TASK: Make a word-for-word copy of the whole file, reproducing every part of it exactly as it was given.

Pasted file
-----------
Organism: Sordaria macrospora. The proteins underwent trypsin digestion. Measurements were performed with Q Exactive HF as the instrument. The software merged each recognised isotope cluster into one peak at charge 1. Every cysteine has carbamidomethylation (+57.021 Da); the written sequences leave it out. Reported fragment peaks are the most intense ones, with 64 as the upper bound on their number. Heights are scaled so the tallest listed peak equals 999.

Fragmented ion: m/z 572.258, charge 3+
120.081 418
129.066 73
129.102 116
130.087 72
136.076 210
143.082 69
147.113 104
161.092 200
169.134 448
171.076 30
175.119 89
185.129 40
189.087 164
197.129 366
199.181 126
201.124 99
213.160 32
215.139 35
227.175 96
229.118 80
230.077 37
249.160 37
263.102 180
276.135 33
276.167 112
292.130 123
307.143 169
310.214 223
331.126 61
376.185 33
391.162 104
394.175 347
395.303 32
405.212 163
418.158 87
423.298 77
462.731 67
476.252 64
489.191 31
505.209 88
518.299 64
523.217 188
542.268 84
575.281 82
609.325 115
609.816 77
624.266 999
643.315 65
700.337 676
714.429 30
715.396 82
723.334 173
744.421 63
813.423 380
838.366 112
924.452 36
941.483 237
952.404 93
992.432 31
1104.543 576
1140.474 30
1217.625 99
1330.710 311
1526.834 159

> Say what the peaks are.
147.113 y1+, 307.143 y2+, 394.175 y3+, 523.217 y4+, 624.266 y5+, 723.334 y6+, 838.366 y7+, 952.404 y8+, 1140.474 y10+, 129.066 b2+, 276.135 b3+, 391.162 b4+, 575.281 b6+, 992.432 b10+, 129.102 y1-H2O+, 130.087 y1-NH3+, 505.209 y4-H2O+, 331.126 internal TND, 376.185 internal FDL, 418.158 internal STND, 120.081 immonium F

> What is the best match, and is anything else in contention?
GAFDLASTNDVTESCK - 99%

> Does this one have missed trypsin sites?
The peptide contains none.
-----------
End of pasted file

Organism: Sordaria macrospora. The proteins underwent trypsin digestion. Measurements were performed with Q Exactive HF as the instrument. The software merged each recognised isotope cluster into one peak at charge 1. Every cysteine has carbamidomethylation (+57.021 Da); the written sequences leave it out. Reported fragment peaks are the most intense ones, with 64 as the upper bound on their number. Heights are scaled so the tallest listed peak equals 999.

Fragmented ion: m/z 572.258, charge 3+
120.081 418
129.066 73
129.102 116
130.087 72
136.076 210
143.082 69
147.113 104
161.092 200
169.134 448
171.076 30
175.119 89
185.129 40
189.087 164
197.129 366
199.181 126
201.124 99
213.160 32
215.139 35
227.175 96
229.118 80
230.077 37
249.160 37
263.102 180
276.135 33
276.167 112
292.130 123
307.143 169
310.214 223
331.126 61
376.185 33
391.162 104
394.175 347
395.303 32
405.212 163
418.158 87
423.298 77
462.731 67
476.252 64
489.191 31
505.209 88
518.299 64
523.217 188
542.268 84
575.281 82
609.325 115
609.816 77
624.266 999
643.315 65
700.337 676
714.429 30
715.396 82
723.334 173
744.421 63
813.423 380
838.366 112
924.452 36
941.483 237
952.404 93
992.432 31
1104.543 576
1140.474 30
1217.625 99
1330.710 311
1526.834 159

> Say what the peaks are.
147.113 y1+, 307.143 y2+, 394.175 y3+, 523.217 y4+, 624.266 y5+, 723.334 y6+, 838.366 y7+, 952.404 y8+, 1140.474 y10+, 129.066 b2+, 276.135 b3+, 391.162 b4+, 575.281 b6+, 992.432 b10+, 129.102 y1-H2O+, 130.087 y1-NH3+, 505.209 y4-H2O+, 331.126 internal TND, 376.185 internal FDL, 418.158 internal STND, 120.081 immonium F

> What is the best match, and is anything else in contention?
GAFDLASTNDVTESCK - 99%

> Does this one have missed trypsin sites?
The peptide contains none.